A Timely Book for a Troubled Time (and An Election Year)
A review of Peter Kreeft's Three Approaches to Abortion
By Valerie Schmalz
During a recent election my young son Martin was asking about politics .Like any proud mother, I said, "and some day you might want to run for office."
Martin shot back: "When Im elected president, Ill make abortion illegaland Ill make my brothers clean the White House."
With every election, I wonder who will take on the burden and the responsibility of running for office. One of the greatest things we can do as parents is to encourage our children to step out and take on the mission of carrying our Catholic values into the public square. Making them do chores isnt a bad thing either!
In the case of my now-10-year-old, I can see great things ahead. As I can for each of our four boys with their tremendous talents. Of course, Im their mother and like any parent, I think they can change the world. Meanwhile, their father and mother and aunts and uncles oh, and grandmothers--are trying to create a world where human life is respected and where people can live in peace.
Thats why a book by Boston College professor Peter Kreeft strikes such a cord for me. Published by Ignatius Press, it is called Three Approaches to Abortion: A Thoughtful and Compassionate Guide to Todays Most Controversial Issue.
Kreefts Three Approaches to Abortion is a book to give to a pro-choice relative or friend with confidence and yet it is inspiring to pro-lifers in the way it defines the debate over this critical issue.
"Abortion is the single most divisive issue of our time, as slavery was for the nineteenth century, or as prohibition was for the 1920s," Kreeft says in his opening sentence. Kreeft believes abortion is an issue that wont go away until we reach consensus--but he believes it is possible to reach a pro-life consensus.
"This widely-read author and professor of philosophy tackles the abortion issue with reason and compassion," First Things wrote in its book review.
The National Catholic Register calls it "a slender book that hits like a stiff punch."
Kreeft takes three approaches. The first argues logically in 15 steps from the premise that we know what an apple is to the conclusion that abortion must be outlawed. The second, titled "Why We Fight: A Pro-Life Motivational Map," is an inventory of 15 motives that fuel pro-life work. The third he calls a "a typical pro-life/pro-choice dialogue," and it addresses the 15 most common pro-choice arguments.
Here is how Kreeft lays out the two sides:
"Intelligent, committed pro-lifers will not be satisfied in principle with anything less than legal prohibition, or abolition, of all abortion (though most pro-lifers are pragmatic enough to accept partial abolitions as incremental steps toward that goal). And intelligent, committed pro-choicers understand this and resist, also in principle, any of these incremental steps.
Kreeft wrote the book for two groups: pro-life people to give to their pro-choice friends, to explain themselves and their position; and for pro-choice or undecided people who want to understand the pro-life position.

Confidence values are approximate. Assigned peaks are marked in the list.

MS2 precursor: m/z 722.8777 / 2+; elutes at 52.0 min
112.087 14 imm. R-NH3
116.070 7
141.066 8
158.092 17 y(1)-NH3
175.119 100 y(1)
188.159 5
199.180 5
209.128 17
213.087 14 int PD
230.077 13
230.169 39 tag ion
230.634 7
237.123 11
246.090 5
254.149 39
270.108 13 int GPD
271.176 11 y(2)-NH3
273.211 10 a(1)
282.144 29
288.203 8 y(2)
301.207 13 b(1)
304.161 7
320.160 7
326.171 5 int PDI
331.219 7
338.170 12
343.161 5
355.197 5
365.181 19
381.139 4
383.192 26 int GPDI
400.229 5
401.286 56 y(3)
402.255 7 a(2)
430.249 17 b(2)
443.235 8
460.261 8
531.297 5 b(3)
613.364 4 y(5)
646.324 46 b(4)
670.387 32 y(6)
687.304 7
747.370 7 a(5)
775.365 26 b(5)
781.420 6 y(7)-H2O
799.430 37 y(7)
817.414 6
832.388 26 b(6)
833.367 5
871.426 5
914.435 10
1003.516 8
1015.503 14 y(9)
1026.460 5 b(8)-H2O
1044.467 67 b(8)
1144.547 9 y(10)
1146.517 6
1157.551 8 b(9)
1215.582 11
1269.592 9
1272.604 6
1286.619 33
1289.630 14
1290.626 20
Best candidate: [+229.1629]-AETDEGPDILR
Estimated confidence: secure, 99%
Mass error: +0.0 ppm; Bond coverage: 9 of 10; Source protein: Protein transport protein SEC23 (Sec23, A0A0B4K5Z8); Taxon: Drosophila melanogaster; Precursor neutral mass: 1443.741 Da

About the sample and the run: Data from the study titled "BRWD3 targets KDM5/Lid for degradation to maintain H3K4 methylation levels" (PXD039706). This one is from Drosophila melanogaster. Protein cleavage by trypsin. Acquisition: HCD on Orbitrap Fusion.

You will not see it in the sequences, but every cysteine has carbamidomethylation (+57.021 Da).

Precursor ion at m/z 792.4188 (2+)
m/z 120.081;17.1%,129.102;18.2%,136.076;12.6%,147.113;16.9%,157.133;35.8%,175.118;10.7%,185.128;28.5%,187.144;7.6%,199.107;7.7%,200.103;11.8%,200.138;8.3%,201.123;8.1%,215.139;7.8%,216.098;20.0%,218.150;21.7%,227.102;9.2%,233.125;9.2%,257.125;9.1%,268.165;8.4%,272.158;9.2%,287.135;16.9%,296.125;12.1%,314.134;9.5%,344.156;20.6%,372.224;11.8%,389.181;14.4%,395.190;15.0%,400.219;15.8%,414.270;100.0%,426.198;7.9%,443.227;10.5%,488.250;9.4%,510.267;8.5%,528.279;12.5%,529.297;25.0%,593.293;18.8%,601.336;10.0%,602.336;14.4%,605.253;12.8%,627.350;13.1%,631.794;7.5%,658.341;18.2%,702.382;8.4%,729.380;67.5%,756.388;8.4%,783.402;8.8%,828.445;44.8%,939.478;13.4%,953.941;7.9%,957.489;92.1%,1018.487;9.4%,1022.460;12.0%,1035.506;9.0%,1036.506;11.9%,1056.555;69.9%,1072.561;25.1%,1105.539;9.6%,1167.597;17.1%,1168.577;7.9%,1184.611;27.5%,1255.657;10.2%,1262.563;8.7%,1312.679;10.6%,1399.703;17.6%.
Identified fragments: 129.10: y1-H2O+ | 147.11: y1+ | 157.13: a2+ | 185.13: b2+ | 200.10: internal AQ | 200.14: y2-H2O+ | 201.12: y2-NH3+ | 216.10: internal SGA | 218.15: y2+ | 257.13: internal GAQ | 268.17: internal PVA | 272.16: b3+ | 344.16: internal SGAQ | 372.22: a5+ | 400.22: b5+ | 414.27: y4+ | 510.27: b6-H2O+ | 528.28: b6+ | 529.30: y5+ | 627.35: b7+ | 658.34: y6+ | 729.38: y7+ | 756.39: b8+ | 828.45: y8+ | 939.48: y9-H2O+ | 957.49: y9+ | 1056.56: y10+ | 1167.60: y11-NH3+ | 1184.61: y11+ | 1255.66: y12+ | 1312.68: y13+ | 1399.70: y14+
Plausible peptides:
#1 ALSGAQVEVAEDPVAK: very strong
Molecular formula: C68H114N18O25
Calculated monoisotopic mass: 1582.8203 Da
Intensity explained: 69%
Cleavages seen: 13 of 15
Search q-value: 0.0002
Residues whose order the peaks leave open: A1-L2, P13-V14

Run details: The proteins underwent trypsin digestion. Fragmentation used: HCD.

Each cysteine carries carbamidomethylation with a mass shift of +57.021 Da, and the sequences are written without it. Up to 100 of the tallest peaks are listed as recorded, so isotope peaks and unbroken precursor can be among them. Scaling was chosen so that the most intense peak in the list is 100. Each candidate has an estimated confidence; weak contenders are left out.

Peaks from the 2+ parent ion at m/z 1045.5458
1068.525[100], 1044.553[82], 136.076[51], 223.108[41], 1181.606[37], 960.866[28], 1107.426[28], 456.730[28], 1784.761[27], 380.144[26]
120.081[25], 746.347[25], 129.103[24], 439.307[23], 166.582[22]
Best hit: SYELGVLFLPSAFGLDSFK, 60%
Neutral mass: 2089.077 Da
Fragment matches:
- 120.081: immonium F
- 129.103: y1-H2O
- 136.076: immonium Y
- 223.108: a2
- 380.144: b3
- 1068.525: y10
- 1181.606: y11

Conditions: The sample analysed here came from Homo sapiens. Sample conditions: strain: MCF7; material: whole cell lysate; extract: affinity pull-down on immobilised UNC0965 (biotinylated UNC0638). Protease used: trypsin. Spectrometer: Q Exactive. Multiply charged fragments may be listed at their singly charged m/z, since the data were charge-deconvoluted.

Each approach is different.
The first "apple" argument contends that if we share a view of what is real
we must accept what abortion is and if we believe human life is an ultimate value then abortion is always wrong.
"Why We Fight " is the second and subjective motives approach of the book. "It is not an option, it is a necessity," Kreeft says to explain what drives pro-lifers. Kreeft lists 15 reasons. They include love of family, love of country and love of sex.
Here Kreeft nails the lynchpin of support for legal abortion: We have no fault divorce and no fault auto insurance, "why should abortion not be our no-fault sexual insurance policy that removes our responsibility for sexual accidents?"
And the crux of the pro-life opposition: "But what are those sexual accidents? People! New little people."
Why else do pro-lifers fight? To stop violence, to fight for women. In an argument espoused by pro-life feminists such as Feminists for Life of America (www.feministsforlife.org) , Kreeft says: "One of the biggest lies of abortionists is that they are feminists. This is like calling cannibals chefs.
"We provide alternatives to abortion not only to save babies but to save women. That was the message of all the great, early feminists, who saw abortion as the ultimate betrayal and abuse of women."
Finally, Kreeft imagines a dialogue between a pro-life and a pro-choice advocate.
Because Kreeft is presenting two sides and yet he is clearly on the pro-life side, pro-choicers may quibble with his approach. However, the heart of his dialogue and the heart of his book is this exchange:
"Libby: Its a fact, its not a theory but data, that serious and intelligent and honest people of good will can and do take opposite positions, principled positions, on abortion. You dont have to demonize your opponents to disagree with them on a controversial issue like this.
Three Approaches to Abortion exhibits an honesty
and a willingness to engage with pro-choicers which is refreshing and
surely needed. It also provides definition and affirmation for those who
are already pro-life. Recent polls show an increase in those who believe
abortion is wrong; a sign of optimism for pro-lifers. Peter Kreefts
book is a great, honest, resource for anyone who wants to continue the
dialogue, and perhaps, person by person, help our society reach a pro-life
Valerie Schmalz is a free-lance journalist, married and the mother of four boys. A member of Feminists for Life of America, she lives in San Francisco where she works for Ignatius Press.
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